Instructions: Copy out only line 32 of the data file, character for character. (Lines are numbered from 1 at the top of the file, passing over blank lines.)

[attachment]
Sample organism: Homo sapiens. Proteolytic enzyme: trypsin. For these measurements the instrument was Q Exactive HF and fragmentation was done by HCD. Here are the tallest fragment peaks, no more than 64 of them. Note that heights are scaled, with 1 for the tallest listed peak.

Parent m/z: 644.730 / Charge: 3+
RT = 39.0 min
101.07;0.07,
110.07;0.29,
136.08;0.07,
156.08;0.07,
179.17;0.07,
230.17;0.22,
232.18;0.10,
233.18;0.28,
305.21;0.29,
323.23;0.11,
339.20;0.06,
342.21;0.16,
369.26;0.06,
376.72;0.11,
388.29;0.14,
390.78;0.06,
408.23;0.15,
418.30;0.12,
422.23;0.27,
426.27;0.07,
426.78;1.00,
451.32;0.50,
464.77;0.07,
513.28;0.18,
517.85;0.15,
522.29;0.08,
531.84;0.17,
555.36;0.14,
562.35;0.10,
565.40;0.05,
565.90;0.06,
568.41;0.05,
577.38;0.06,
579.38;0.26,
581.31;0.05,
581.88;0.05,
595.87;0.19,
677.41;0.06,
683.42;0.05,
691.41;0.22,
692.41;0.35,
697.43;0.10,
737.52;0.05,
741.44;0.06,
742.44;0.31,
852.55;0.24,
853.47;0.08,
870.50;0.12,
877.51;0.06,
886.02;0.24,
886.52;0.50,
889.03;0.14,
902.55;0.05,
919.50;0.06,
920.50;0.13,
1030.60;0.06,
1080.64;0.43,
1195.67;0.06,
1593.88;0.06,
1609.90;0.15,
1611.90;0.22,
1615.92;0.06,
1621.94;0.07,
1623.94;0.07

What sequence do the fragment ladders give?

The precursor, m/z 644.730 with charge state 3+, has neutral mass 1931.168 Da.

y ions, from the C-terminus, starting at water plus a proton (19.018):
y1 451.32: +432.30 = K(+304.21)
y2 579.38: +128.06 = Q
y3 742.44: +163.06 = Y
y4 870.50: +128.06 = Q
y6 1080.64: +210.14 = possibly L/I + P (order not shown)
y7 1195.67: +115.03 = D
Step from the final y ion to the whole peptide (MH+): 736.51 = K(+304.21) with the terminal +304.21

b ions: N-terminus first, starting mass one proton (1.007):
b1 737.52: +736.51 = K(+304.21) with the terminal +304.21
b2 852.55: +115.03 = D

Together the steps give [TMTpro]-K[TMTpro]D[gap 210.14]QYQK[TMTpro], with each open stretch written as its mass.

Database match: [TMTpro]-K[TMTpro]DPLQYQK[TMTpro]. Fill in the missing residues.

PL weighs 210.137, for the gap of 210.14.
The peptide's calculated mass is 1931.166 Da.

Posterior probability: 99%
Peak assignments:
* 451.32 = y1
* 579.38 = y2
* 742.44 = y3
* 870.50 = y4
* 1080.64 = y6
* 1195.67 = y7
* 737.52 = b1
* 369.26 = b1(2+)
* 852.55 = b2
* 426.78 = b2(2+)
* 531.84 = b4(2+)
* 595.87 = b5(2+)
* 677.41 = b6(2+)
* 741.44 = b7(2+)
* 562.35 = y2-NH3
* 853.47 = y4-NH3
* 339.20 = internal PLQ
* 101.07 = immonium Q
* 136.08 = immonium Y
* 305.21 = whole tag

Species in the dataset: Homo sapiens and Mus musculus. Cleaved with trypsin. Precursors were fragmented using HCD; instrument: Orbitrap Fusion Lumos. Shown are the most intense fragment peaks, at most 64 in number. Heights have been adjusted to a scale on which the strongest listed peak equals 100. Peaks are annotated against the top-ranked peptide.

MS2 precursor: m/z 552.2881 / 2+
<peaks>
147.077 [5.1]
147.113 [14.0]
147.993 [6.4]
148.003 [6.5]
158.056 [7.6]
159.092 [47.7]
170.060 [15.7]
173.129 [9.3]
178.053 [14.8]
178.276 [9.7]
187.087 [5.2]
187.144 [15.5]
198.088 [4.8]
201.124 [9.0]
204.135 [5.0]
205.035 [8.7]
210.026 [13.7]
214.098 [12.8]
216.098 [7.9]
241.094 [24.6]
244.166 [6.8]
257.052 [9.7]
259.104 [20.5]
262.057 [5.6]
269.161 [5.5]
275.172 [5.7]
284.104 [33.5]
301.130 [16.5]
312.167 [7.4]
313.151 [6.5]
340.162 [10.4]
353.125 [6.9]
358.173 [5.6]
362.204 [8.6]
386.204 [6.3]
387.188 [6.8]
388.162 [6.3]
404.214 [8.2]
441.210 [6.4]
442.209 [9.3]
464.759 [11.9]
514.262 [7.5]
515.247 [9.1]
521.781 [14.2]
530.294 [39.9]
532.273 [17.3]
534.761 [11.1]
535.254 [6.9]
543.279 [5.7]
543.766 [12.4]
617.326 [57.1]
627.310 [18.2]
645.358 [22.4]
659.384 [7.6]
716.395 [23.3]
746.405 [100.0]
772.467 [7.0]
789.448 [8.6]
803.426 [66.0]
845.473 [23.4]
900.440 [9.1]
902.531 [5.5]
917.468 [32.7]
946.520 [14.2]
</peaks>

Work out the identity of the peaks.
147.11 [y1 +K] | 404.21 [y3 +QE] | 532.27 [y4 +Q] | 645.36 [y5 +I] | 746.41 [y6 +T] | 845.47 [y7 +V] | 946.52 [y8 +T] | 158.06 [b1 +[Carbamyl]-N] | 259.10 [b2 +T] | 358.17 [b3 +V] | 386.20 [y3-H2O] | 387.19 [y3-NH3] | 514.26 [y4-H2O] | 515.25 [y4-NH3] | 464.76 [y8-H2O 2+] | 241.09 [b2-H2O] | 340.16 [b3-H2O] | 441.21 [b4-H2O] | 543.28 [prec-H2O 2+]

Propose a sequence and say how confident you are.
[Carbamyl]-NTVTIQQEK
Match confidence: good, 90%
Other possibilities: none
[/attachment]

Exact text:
562.35;0.10,